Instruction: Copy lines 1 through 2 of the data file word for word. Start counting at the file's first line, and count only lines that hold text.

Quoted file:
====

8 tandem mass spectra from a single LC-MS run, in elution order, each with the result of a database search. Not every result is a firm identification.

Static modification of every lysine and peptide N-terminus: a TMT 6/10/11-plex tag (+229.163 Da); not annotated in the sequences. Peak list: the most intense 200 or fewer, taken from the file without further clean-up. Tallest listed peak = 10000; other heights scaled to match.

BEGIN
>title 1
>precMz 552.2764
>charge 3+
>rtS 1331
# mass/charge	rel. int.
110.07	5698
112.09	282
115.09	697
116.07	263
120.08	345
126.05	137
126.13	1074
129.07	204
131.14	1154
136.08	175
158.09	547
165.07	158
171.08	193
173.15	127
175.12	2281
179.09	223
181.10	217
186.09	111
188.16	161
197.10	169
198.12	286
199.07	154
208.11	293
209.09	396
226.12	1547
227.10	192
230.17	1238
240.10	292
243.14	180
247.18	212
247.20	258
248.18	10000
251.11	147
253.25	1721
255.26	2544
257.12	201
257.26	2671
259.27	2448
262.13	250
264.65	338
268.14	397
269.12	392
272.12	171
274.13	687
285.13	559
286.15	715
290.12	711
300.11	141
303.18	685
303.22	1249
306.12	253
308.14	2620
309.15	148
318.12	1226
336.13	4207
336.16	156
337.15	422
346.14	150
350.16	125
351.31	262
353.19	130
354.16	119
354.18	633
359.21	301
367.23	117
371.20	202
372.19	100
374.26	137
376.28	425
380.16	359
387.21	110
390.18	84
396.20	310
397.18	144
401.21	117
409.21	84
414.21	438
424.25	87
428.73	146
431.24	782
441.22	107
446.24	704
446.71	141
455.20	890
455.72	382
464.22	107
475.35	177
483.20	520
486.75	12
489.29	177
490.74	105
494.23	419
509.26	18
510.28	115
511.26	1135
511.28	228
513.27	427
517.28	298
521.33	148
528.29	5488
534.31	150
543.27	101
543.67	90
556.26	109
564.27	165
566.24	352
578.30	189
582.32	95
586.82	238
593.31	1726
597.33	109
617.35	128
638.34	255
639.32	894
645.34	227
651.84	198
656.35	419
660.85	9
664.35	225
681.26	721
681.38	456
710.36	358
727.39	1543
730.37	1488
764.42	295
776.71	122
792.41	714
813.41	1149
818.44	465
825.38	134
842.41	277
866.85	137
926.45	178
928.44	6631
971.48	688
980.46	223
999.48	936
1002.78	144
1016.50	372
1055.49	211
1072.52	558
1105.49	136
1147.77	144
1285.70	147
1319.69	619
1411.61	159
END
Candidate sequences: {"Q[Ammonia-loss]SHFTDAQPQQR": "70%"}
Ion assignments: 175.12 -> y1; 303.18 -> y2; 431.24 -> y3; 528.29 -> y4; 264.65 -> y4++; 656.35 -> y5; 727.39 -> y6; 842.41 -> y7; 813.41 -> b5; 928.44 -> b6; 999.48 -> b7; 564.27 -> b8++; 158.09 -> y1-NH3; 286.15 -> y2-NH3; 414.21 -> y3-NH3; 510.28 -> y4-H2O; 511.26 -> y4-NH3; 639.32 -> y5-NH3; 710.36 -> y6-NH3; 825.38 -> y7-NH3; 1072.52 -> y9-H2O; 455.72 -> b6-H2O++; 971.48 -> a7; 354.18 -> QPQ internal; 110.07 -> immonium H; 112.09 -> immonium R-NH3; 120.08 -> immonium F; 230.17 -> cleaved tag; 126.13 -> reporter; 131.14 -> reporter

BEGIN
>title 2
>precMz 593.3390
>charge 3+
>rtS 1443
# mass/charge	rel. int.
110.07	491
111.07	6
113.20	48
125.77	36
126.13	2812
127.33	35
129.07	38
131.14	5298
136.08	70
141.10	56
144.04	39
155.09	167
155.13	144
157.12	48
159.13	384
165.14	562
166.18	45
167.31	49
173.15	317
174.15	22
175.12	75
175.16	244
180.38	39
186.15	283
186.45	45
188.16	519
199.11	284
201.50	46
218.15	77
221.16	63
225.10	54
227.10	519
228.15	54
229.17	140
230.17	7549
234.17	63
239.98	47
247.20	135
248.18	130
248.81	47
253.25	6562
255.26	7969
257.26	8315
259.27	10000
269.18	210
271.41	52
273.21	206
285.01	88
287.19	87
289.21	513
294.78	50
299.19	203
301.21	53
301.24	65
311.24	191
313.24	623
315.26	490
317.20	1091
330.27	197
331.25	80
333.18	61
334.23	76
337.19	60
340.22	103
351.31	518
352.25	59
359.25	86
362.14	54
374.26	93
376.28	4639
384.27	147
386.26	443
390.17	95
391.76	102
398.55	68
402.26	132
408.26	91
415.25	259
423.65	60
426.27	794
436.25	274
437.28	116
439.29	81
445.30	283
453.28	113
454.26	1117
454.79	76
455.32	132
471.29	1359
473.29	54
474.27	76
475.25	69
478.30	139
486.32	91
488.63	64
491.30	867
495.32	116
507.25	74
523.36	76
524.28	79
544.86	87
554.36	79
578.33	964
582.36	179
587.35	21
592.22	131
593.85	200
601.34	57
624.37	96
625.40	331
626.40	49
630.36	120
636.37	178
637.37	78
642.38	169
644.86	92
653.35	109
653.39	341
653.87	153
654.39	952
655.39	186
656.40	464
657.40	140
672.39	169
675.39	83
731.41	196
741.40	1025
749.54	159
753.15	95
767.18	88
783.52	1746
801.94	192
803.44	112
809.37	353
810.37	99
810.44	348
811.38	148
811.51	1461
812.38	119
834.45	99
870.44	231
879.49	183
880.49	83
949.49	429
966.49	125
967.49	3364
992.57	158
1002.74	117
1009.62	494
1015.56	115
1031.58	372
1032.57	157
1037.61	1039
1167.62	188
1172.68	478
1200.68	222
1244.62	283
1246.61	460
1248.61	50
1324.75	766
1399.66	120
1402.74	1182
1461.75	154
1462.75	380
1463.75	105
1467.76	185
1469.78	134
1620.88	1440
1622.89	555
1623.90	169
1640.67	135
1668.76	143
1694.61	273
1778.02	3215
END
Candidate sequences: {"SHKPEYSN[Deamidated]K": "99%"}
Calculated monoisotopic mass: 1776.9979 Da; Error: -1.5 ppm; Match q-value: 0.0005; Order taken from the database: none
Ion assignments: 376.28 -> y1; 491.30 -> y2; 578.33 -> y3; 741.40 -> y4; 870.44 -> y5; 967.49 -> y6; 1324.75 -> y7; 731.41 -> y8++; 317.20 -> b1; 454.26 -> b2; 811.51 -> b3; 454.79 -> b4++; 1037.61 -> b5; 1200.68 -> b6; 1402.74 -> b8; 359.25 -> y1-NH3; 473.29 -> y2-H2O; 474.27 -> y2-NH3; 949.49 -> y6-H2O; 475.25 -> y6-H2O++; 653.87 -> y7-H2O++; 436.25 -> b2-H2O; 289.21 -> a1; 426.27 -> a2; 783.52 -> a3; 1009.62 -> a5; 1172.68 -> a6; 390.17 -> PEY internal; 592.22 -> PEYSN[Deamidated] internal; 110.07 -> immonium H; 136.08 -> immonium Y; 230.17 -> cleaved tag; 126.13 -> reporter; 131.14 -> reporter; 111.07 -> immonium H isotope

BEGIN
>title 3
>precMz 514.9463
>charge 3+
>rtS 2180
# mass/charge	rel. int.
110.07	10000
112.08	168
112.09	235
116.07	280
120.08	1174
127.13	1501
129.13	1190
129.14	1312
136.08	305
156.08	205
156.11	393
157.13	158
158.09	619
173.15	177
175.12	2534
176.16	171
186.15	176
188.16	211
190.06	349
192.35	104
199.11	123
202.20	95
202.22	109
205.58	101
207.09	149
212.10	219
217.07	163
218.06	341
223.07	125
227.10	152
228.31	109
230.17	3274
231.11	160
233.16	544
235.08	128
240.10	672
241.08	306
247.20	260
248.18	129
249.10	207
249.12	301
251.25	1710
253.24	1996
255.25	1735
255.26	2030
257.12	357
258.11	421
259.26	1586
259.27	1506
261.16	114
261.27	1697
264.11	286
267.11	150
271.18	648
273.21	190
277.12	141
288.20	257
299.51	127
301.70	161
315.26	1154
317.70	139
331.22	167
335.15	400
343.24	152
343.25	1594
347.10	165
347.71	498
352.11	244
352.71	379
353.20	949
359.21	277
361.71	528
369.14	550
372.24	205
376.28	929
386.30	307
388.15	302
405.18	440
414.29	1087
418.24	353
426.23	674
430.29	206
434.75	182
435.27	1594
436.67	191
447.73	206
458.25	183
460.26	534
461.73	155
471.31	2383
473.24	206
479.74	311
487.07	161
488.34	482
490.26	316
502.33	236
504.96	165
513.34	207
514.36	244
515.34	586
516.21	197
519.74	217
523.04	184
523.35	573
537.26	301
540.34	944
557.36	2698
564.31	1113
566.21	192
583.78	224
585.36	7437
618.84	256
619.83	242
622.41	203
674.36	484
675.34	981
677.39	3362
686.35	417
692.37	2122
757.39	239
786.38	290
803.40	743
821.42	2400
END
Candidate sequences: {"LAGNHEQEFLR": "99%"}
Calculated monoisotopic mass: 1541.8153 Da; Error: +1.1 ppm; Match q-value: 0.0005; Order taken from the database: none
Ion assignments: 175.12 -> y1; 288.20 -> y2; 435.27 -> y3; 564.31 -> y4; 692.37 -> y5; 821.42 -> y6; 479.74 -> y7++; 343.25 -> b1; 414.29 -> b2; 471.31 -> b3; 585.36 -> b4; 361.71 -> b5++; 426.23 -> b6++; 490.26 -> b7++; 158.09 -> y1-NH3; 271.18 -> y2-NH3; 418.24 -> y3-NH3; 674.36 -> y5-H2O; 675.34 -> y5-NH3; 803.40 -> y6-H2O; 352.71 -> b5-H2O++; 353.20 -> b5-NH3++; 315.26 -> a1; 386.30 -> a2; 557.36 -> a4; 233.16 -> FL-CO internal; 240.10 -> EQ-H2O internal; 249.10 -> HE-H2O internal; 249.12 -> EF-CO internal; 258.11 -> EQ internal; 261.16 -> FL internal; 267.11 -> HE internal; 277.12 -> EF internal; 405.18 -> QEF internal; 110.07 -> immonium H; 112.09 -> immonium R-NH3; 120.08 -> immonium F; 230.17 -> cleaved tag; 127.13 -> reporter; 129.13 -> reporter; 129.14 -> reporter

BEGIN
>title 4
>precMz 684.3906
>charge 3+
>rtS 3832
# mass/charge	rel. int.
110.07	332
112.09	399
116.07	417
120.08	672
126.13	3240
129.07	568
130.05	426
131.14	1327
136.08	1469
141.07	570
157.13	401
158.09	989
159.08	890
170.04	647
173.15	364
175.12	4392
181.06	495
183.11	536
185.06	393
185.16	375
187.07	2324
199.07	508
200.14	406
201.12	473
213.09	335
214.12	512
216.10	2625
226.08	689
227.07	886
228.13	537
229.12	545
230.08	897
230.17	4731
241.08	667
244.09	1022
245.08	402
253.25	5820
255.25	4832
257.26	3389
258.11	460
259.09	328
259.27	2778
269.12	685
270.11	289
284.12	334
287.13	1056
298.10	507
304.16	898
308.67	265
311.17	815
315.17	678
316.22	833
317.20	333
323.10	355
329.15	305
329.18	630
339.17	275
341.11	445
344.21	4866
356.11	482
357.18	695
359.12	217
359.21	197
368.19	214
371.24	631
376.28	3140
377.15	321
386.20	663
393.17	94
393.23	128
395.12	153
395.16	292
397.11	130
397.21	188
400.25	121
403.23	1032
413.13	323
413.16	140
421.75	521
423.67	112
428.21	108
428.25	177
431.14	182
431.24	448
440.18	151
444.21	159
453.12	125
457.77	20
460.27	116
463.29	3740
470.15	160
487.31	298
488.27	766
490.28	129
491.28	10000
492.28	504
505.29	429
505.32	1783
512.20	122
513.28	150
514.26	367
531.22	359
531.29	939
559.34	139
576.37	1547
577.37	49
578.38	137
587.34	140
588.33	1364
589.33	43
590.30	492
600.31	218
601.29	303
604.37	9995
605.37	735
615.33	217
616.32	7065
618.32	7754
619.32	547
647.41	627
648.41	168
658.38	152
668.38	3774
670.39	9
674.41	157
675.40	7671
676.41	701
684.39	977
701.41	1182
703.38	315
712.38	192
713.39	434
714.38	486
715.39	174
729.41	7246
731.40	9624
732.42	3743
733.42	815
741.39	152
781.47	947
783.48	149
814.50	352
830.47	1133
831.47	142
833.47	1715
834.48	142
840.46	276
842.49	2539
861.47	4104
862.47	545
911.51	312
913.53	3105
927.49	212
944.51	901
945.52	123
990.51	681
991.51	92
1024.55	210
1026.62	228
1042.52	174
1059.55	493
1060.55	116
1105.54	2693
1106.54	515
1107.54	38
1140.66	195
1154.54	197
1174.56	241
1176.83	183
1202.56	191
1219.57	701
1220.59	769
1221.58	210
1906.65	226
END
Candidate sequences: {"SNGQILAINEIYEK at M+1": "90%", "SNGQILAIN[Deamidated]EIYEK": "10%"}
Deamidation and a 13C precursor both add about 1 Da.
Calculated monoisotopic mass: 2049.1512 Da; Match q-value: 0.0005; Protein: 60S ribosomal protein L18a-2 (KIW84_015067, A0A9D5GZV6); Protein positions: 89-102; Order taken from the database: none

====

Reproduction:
8 tandem mass spectra from a single LC-MS run, in elution order, each with the result of a database search. Not every result is a firm identification.

Static modification of every lysine and peptide N-terminus: a TMT 6/10/11-plex tag (+229.163 Da); not annotated in the sequences. Peak list: the most intense 200 or fewer, taken from the file without further clean-up. Tallest listed peak = 10000; other heights scaled to match.